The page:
Hey - do your self a favor and post what exactly your heating problem is. There maybe some help here but you'll never know until you post the problem.

Soul_seeker77
09-30-2007, 04:41 PM
Well basically I still have heat. BUT everytime I use it and/or turn on the vents, I can smell coolant or what I think smells like coolant. There isnt any coolant on the passenger floor - yet. Coolant level still seems consistant and no overheating. I brought it to a reliable mechanic, and he agrees it smells like coolant but cant peg it on the heater core 100% and its a pretty costly labour. So I opted to hold off as im not sinking any more moola into it. I could go into details on the money I have sunk in and spent but I dont wanna be reminded :( including the rebuilt tranny last november. So im gonna do my best to avoid using the vents at all cost, suck it up and hold off if i can. :|

muzzy1maniac
09-30-2007, 06:47 PM
Ok, that's a start. Did you do any searching on for heater core or coolong system issues? Have you every had the cooling sys flushed? You said you have heat - meaning the heater works normally and just smells like coolant?

Rick Norwood
10-01-2007, 09:10 PM
O.K. go to Autozone and borrow the Radiator pressure tester for free. Attach to your radiator and pump it up to the pressure rating of the cap (usually 15-16 lbs.) and watch to see if there is a pressure drop on the Pressure gauge or any visible leaks. You might just have a small leak in one of the heater hoses. In any case, unless you disconnect the heater hoses and jumper them together, your heater core is going to leak anyway (assuming it is leaking). There is a constant flow of antifreeze through the heater core whether you turn the blower fan on or not. If the heater hoses are still connected to the core as normal, you might as well turn the blower on and stay warm.

Has someone recently flushed your system and possibly spilled antifreeze inside the engine compartment?

Before you freeze all winter, it only takes a couple of minutes to pressure test your system and it is free. Then you can go to your mechanic and tell him what the problem is instead of paying him to tell you.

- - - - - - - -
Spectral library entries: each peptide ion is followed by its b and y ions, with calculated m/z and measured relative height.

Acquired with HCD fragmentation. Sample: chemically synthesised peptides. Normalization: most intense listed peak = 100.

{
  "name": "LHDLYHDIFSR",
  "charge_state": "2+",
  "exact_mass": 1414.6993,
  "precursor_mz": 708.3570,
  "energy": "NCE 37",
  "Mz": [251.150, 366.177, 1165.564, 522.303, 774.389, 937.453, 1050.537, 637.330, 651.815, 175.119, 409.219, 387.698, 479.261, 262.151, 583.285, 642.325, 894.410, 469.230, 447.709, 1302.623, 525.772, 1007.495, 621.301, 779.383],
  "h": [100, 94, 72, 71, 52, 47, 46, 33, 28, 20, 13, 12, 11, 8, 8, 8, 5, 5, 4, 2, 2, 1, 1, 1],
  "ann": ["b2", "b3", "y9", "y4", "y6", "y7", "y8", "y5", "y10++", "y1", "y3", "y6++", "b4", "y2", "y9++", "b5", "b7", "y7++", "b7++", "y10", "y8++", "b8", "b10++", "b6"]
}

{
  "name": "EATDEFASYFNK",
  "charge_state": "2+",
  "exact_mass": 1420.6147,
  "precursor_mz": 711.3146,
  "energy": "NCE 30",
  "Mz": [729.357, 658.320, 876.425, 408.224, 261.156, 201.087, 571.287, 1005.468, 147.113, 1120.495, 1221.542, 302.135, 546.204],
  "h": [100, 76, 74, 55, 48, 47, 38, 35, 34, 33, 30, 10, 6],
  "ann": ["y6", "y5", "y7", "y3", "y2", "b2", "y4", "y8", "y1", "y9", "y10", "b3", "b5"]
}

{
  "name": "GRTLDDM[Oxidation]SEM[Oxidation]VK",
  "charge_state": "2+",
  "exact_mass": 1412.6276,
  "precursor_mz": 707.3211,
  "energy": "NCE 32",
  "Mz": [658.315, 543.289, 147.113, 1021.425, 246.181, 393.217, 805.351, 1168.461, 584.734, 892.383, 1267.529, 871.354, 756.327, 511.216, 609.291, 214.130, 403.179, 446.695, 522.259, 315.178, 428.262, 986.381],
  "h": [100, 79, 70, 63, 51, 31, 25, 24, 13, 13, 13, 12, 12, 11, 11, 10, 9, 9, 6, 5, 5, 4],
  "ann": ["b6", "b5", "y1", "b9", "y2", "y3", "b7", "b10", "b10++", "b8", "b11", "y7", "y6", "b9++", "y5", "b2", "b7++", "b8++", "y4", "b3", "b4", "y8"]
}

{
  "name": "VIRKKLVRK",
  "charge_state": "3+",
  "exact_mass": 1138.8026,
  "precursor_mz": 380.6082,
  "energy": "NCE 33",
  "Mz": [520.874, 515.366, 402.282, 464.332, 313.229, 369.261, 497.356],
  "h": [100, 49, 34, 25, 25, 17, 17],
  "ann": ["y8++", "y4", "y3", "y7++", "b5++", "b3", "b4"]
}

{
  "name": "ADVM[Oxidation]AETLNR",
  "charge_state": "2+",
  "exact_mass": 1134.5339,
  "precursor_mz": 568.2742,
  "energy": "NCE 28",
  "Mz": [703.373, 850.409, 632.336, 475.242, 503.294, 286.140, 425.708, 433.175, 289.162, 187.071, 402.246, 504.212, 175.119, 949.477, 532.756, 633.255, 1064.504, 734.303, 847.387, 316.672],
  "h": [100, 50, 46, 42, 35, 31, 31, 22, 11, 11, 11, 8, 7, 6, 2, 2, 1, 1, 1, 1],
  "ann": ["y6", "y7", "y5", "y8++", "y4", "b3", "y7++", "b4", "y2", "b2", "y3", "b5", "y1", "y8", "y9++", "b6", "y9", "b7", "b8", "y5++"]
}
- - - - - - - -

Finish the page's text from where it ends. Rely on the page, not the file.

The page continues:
lilloon
01-25-2008, 01:58 PM
heater cores dont "normally" leak. yes they have fluid running thru them. if they leak, theres is a leak. its that simple.

changing a heater core in those truck suck. but its not iimpossible. as long as you have a basic set of tools, you can do it. do it on a weekend since it takes a bit of time to do it at home. as far as yer mechanic, if you smell coolant in the cabin, and not under the hood, its your heater core. any decent mechanic should know that. if you can tell whether its under the hood or just in the cabin, go from there. if you only smell it in the cabin, id go to your local garage and say i want the heater core changed, if you dont wanna tackle it.

LAN2UNOW
01-27-2008, 02:11 PM
Considering the heat issues, I've got the same thing going and we can't nail it down either on a '98. BUT I may have a temp solution similar to what you asked for!

We've just discovered Mr Heater's (www.mrheater.com (http://www.mrheater.com)) Big Buddy that we use for work heating a 28' trailer and we've also used and now permanently use them indoors as well. This sucker runs on Propane 1lb tanks available everywhere cheap and in a small application like that with 2 tanks loaded it'd last you for days into weeks.

About $120 at WalMart and up to $150 elsewhere this is APPROVED for use indoors and out, trust me we can't give it enough endorsement for every claim in makes in the website, on the box and since it's with us here in Cleveland - what they'll tell you at the factory.

Gas Grill-type starter, 4 D batteries for the onboard fan to circulate air and a tip-over sensor as well as a CO2 sensor so you don't kill yourself if there's a problem in the interior. Very stable, it'd be perfect to bake you out of the thing within 5-10 minutes of firing it up on high and then back it down to low for maintaining the temp while you drive to work, etc.

I personally and my company back this thing 100%. PLUS, no wiring, no drain on the vehicle and when you get a replacement vehicle or fix the problem it's so small and light you can then use it in garages, sheds, basements or even in your house so it's money well spent!

Dave